Dismiss
Announcing Stack Overflow Documentation

We started with Q&A. Technical documentation is next, and we need your help.

Whether you're a beginner or an experienced developer, you can contribute.

Sign up and start helping → Learn more about Documentation →

Specifically I have code that simplifies to this:

from datetime import datetime
date_string = '2009-11-29 03:17 PM'
format = '%Y-%m-%d %H:%M %p'
my_date = datetime.strptime(date_string, format)

# This prints '2009-11-29 03:17 AM'
print my_date.strftime(format)

What gives? Does Python just ignore the period specifier when parsing dates or am I doing something stupid?

share|improve this question
3  
Thanks to everyone for the quick answers. Wish I could upvote more than once. – Triptych Nov 18 '09 at 22:12
up vote 74 down vote accepted

The Python time.strftime docs say:

When used with the strptime() function, the %p directive only affects the output hour field if the %I directive is used to parse the hour.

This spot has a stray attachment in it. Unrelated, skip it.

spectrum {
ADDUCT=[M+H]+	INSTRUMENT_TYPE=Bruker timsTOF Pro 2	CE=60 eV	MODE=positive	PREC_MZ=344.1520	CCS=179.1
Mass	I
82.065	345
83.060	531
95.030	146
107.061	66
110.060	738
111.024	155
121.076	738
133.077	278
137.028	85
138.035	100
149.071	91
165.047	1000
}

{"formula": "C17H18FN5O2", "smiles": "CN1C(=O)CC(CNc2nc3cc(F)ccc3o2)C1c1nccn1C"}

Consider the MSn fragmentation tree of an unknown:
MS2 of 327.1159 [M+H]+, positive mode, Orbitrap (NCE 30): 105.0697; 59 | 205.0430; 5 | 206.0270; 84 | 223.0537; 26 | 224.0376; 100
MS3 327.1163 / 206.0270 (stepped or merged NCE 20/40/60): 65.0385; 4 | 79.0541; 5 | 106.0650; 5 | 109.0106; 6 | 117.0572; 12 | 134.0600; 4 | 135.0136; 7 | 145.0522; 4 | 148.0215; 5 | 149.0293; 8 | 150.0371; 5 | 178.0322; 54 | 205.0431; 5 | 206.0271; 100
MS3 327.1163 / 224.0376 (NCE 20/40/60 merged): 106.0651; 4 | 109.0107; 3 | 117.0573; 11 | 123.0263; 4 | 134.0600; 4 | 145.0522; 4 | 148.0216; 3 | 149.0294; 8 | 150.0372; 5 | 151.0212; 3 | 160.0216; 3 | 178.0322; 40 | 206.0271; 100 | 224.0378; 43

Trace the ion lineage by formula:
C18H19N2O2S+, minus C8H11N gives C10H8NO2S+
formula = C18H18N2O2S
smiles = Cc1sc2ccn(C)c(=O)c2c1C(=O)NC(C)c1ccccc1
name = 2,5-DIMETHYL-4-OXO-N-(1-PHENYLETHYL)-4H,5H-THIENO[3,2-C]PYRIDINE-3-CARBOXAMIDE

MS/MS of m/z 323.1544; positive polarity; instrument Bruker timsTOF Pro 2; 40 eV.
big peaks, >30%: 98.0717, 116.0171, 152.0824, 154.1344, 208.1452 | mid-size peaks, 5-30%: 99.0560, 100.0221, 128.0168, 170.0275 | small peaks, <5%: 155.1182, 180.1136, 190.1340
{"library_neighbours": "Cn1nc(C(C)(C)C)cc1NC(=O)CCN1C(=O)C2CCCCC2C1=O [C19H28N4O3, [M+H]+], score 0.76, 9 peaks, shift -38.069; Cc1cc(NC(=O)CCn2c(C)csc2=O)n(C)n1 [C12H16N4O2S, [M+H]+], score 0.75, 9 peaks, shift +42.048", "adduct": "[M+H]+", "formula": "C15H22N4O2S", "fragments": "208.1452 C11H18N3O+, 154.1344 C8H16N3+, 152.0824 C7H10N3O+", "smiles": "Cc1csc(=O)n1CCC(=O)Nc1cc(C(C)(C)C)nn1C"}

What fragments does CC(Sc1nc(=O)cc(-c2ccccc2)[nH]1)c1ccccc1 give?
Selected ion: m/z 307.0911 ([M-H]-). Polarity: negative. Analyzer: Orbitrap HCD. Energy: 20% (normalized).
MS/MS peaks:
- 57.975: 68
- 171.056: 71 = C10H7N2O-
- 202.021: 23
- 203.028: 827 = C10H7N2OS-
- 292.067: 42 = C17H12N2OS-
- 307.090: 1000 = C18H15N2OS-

Sure enough, changing your %H to %I makes it work.

share|improve this answer
    
Ugh. Of course. Thanks. – Triptych Nov 18 '09 at 22:10
    
Which is great unless your time strings have 0.00pm, (%I starts at 1) !! – Andy Hayden Apr 20 '15 at 23:10
format = '%Y-%m-%d %H:%M %p'

The format is using %H instead of %I. Since %H is the "24-hour" format, it's likely just discarding the %p information. It works just fine if you change the %H to %I.

share|improve this answer

You used %H (24 hour format) instead of %I (12 hour format).

share|improve this answer

Try replacing %H (Hour on a 24-hour clock) with %I (Hour on a 12-hour clock) ?

share|improve this answer

protected by Triptych Aug 20 '15 at 17:50

Thank you for your interest in this question. Because it has attracted low-quality or spam answers that had to be removed, posting an answer now requires 10 reputation on this site (the association bonus does not count).

Would you like to answer one of these unanswered questions instead?

Not the answer you're looking for? Browse other questions tagged or ask your own question.